It is very common for me to hear questions about the dating of Easter but this year, for the first time, I have had people ask me about the date of Christmas, how it came about, and is it the real date of Christ’s birth.  The Catholic Encyclopaedia has a good article on the date and the calendar, which is the real focus of dating Christmas.  Christ’s birth is one of only three births celebrated in the Orthodox church – the other two are Mary and John the Baptist.  Back in the day Christmas and Epiphany were actually celebrated together, and there are remnants of this in some of the rubrics of the services.  The Annunciation is exactly 9 months before Christmas on the calendar.  Only Christ is perfect, so the conceptions of John and Mary fall 9 months and 1 day from their births.

S.H. Hooke, in his Middle Eastern Mythology (a must-have for a clergyman’s library, if you ask me) describes Luke’s account of the birth of Christ:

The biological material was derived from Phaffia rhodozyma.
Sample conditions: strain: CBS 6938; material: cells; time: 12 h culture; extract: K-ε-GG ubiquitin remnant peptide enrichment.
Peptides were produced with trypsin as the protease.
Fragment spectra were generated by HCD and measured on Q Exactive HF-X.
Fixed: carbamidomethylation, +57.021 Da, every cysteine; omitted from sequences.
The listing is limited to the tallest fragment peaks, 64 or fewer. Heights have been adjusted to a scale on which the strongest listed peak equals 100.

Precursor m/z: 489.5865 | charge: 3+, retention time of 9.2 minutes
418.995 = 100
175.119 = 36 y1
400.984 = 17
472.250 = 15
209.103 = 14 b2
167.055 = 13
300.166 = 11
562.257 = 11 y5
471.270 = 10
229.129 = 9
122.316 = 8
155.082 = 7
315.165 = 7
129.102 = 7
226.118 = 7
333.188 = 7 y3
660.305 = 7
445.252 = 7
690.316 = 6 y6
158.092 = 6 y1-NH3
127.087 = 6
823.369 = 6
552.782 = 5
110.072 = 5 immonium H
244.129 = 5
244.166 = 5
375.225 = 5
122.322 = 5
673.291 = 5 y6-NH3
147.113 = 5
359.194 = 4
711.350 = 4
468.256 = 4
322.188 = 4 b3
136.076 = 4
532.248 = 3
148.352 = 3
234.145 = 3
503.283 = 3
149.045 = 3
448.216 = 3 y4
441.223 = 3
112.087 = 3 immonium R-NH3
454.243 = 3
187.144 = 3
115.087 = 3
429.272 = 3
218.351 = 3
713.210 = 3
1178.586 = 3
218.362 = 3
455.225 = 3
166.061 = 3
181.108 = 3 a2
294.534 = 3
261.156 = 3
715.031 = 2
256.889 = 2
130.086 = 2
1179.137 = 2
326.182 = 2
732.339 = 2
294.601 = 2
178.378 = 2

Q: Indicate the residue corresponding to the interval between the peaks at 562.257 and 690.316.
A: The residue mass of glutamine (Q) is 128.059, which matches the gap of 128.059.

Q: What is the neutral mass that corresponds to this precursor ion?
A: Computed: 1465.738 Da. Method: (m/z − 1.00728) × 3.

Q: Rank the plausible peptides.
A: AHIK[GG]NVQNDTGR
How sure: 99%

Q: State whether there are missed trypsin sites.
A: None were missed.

Luke has invested the historical circumstance with a mythological colouring which is intended to bring into strong relief the divine purpose directing the events, and to show that the pattern of divine activity in redemption, outlined in the Old Testament in those cult myths which we have been studying, has now reached its climax.  The canticles which Luke has either composed or borrowed from the psalmody of the early Church are wholly Old Testament in spirit and expression, and are intended to glorify the God of Israel who has thus guided the course of world-history to its consummation.  It is noteworthy that in his two chapters devoted to the circumstances attending the birth of Jesus, Luke does not once declare that this or that event was the fulfilment of some particular prophecy; yet he invests his whole narrative in these two chapters with an Old Testament colouring which is the result of a supreme art. (pages 168-169).